Putin’s Visit to Occupied Ukraine Shows All Is Not Well

Mar 20, 2023

Russian bunker monkey Vladimir Putin made an unannounced visit to occupied Ukraine over the weekend—his first since he launched a full-scale invasion of his neighboring country—as he faces a growing number of setbacks both on the battlefield and on the international stage.

A day after the International Criminal Court (ICC) issued an arrest warrant for the Russian leader for war crimes, citing the unlawful deportation of Ukrainian children, the Kremlin announced Putin’s “spontaneous” visit to the occupied Ukrainian port city of Mariupol, and Crimea, the Black Sea peninsula he annexed from Ukraine in 2014.

The visit sparked condemnation from Ukraine and its allies and has been viewed as a symbolic gesture of defiance in light of the ICC’s findings, and as an attempt by Putin to take away the focus from his struggling invasion.

Olga Lautman, non-resident senior fellow at the Center for European Policy Analysis (CEPA) and a senior investigative researcher at the Institute for European Integrity, said it was no surprise that Putin immediately visited the occupied regions.

“There’s a lot of tension inside of Russia building,” Lautman told Newsweek, noting that after Putin launched a partial mobilization last September amid reports men were being used as “cannon fodder” on the front line, it has become much harder for him to sell the war to his population.

“He started with a three-day ‘special military operation’ and we are now over a year, Russia has made no gains.”

Russia has been desperate to capture the industrial city of Bakhmut in Ukraine’s eastern Donetsk region, pouring troops into the area since July in an attempt to secure the first major battlefield gain since the summer of 2022.

“The casualties are extremely high, and then on top of it, the news came out [about Putin’s ICC arrest warrant],” said Lautman.

Putin wanted to attempt to build support inside of Russia by visiting Crimea and Mariupol, she said.

“And at the same time, he visited the crime scene [of Mariupol]. So he basically is signaling to Russians that Mariupol is their territory, which does not belong to Ukraine, and know that he is free to visit.”

First Visit for Putin

Lautman pointed out the significance of it being the first time that Putin has visited Ukraine since his full-scale invasion began.

“[Ukrainian President Volodymyr] Zelensky make multiple trips to the front lines to show support for his military, whereas Putin has remained in hiding,” she said. “It was done to increase support and rally people inside of Russia around this war, and to distract from the ICC warrant.”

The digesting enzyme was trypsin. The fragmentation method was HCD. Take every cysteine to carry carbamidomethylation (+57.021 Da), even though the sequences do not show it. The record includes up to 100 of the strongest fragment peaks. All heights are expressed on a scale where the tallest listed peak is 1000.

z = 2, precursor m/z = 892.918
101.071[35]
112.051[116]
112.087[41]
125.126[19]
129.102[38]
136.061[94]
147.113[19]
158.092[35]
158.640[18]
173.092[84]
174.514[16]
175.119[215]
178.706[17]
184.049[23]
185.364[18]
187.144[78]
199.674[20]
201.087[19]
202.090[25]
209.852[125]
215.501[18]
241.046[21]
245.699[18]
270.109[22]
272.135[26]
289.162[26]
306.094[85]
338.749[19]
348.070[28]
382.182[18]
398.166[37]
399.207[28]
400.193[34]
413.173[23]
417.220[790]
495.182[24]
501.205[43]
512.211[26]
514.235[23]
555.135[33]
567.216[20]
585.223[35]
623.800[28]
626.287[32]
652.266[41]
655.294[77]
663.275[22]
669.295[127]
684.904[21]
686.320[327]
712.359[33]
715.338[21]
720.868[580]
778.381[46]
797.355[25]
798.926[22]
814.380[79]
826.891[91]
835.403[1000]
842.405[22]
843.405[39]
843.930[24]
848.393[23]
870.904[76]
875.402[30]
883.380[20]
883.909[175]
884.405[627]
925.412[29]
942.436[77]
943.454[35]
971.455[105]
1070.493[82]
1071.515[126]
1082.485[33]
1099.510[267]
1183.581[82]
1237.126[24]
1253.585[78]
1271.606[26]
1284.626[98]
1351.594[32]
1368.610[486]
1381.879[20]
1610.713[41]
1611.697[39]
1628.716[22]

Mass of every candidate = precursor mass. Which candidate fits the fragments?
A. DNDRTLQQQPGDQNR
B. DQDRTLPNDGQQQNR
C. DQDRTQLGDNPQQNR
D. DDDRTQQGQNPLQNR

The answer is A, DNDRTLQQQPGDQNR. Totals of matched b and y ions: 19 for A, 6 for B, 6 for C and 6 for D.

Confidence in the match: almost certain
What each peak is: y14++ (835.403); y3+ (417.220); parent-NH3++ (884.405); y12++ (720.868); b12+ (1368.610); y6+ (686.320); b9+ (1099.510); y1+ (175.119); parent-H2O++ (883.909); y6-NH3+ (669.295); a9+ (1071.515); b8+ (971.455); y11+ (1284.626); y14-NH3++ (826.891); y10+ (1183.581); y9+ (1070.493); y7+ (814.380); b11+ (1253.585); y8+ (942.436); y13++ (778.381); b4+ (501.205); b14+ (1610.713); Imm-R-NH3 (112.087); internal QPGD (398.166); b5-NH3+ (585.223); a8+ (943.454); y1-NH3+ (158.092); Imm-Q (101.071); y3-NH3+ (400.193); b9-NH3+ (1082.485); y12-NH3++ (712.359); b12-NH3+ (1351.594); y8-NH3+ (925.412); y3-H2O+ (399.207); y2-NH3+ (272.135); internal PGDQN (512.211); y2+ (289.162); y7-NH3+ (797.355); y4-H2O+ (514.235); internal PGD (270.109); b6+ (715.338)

Keir Giles, a Russia expert and a senior consulting fellow at the Chatham House think tank, told Newsweek the visits were made by Putin because “Russia needs to sell its people a story of success in the war.”

“That includes letting them cling on to the idea that Russia is a force for good in the cities it has destroyed,” he said. “That’s why a visit by Putin or one of his doubles to Mariupol had to take [place] in the same new block of flats that Russian state television has featured multiple times, rather than the scenes of devastation surrounding them.”

The ICC’s conclusion on Friday that Putin committed war crimes in his full-scale invasion of Ukraine marked the first time an arrest warrant has been issued against a leader of one of the five permanent members of the U.N. Security Council.

The ICC’s chief prosecutor, Karim Khan, said on Friday that his office had identified the deportation of “at least hundreds of children taken from orphanages and children’s care homes.”

It is uncertain how many children have been taken forcibly to Russia. However, in February, a report from the Yale Humanitarian Research Lab alleged that in the past year at least 6,000 children from Ukraine had been sent to Russian “re-education” camps.

Moscow doesn’t recognize the ICC’s jurisdiction or extradite its nationals, therefore it’s highly unlikely that Putin will face a trial at the ICC.

The issuance of the warrant obliges the court’s 123 member states to arrest the individual concerned and transfer them to the ICC in The Hague should they step foot on their territory.

The Kremlin said the ICC’s decisions “have no meaning for our country, including from a legal point of view.”

“Russia is not a party to the Rome statute of the international criminal court and bears no obligations under it,” foreign ministry spokeswoman Maria Zakharova said on her Telegram channel.

Lautman said she believes, however, that the arrest warrant will be a turning point in Russia’s relations with the West, and that there will be “no going back” as long as Putin is in power.

“It’s complete chaos of what is unfolding, and basically the start a collapse failed state,” she said. “[For] people surrounding Putin, this ICC arrest warrant was extremely necessary because it signals that there is no turning back to going back to normal with Russia.”

Putin’s arrest warrant “seals the fate of Russia” because now, no country can push for negotiations in the Ukraine war, said Lautman. “Basically, they would be negotiating with a war criminal, or advocating for the negotiations with a war criminal, who has an arrest warrant.”

“That definitely signals to all the powerful people inside of Russia that Putin has now become a liability because there is no path forward with the West in the future, as long as Putin is in power.”

One comment

Enter comments here: